By the time we make it back, they haven’t managed to sort the sound problems, especially on stage, as FM, and particularly frontman Steve Overland and keyboardist Jem Davis obviously are having extreme difficulty hearing themselves during opener ‘Digging Up The Dirt’. Although these specific issues seem to be resolved by ‘I Belong To The Night’, the front of house mix on Overland’s vocal remains hit and miss, meaning it’s a strain to actually try and listen to what he’s singing. Which is a real shame, as the band deliver their usual polished and cohesive performance, to deliver a masterclass in melodic rock craftsmanship. The sound improves as the set progresses through the big pops of ‘Let Love Be The Leader’, ‘Love Lies Dying’ and (of course) ‘That Girl’ to closer ‘Other Side Of Midnight’ (even though we’re not quite there yet…). FM never fail to deliver, no matter the adverse circumstances in which they may find themselves, and tonight their professionalism shone through.
If anyone thought the sound was being deliberately fucked with in order to make Lita Ford sound any better, then they were sorely mistaken: if anything, the issues, at least in the vocal department, get even worse for the perhaps the most anticipated act of the weekend. The mix is all over the place, and continuously cuts out, while that on the bottom end is also muddy and unclean… but, let’s leave the technical issues aside and get on with talking about the performance, shall we?
Taking to the stage to the distinctive intro to last year’s ‘Time Capsule’ album, and resplendent in her trademark red leather – it’s a three-piece, not a catsuit, though – the recently inaugurated ‘First Lady of Rock Guitar’ raises the biggest cheer of the weekend so far. Surprisingly, she is content to play rhythm guitar for opener ‘Gotta Let Go’, giving the supremely talented Patrick Kennison plenty of share of the spotlight in terms of lead work and solo spots. Nevertheless, there she is, ‘Larger Than Life’ right in front of us, proving that, indeed, ‘The Bitch is Back’ and ‘Playin’ With Fire’ in a way which is ‘Relentless’ in attaining its goal of getting the audience eating out of her hand.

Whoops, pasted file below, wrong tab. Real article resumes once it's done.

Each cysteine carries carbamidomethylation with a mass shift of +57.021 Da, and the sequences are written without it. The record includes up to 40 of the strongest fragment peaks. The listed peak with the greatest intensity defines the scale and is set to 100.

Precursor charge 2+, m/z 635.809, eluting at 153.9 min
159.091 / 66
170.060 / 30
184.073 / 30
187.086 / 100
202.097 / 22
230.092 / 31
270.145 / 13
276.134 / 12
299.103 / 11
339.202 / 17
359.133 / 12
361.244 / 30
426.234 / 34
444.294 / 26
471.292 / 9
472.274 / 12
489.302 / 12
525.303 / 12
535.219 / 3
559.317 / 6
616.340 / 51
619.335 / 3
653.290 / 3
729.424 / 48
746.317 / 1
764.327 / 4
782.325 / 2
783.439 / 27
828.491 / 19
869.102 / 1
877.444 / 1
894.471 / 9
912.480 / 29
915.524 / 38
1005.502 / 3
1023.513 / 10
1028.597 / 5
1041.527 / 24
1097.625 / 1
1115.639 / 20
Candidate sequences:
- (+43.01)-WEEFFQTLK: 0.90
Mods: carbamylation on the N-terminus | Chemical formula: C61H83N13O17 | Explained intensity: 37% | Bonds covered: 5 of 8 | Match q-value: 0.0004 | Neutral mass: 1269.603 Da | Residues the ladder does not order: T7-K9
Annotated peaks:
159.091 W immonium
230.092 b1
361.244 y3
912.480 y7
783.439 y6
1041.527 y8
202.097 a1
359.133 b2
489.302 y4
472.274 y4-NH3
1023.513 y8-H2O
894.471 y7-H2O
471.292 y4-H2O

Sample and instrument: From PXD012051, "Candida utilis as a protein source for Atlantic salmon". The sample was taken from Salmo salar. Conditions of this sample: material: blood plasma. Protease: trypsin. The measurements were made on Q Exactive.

The rhythm section of bassist Marty O’Brien and drummer extraordinaire Bobby Rock are tight and precise in their supporting role, with the latter even managing to pull off a solo spot with aplomb where many others send you racing to the nearest vomit bucket. In between the songs, Lita is animated in her interactions with the rabid crowd, speaking honestly about her relationships with men (on the intro to ‘What Do Ya Know About Love?’) and shamelessly plugging her autobiography telling stories of the same.
She even proves she has a sense of humour and is no iconoclastic rock diva, thanking the audience for “getting me all wet” and joking with her guitar tech as she asks him to “put it in the hole” – referring of course to the jack lead (why, what were you thinking you dirty rascals?) – when she wheels out her over-large double necker for ‘Close My Eyes Forever’. The humour goes even further when she drags an Ozzy lookalike on stage to lip synch to the song (which “Howie from Derbyshire” does to brilliant dramatic effect): the result of this particular ploy, however, is to allow Kennison to demonstrate what an amazing voice he possesses in addition to his fretboard talents.
Of course, there’s only one way she can finish, and she takes us past the midnight hour with the invitation to ‘Kiss Me Deadly’, which leaves everyone present hungry for more… but, it’s not to be, as previous over-runs have meant that the curfew has now been broken and it’s all over. Sound issues aside, it was great to finally see Lita in the (leather-clad) flesh… let’s hope she’s back on the next album touring cycle next year…
Watch The Dark Queen’s interview with Lita Ford HERE.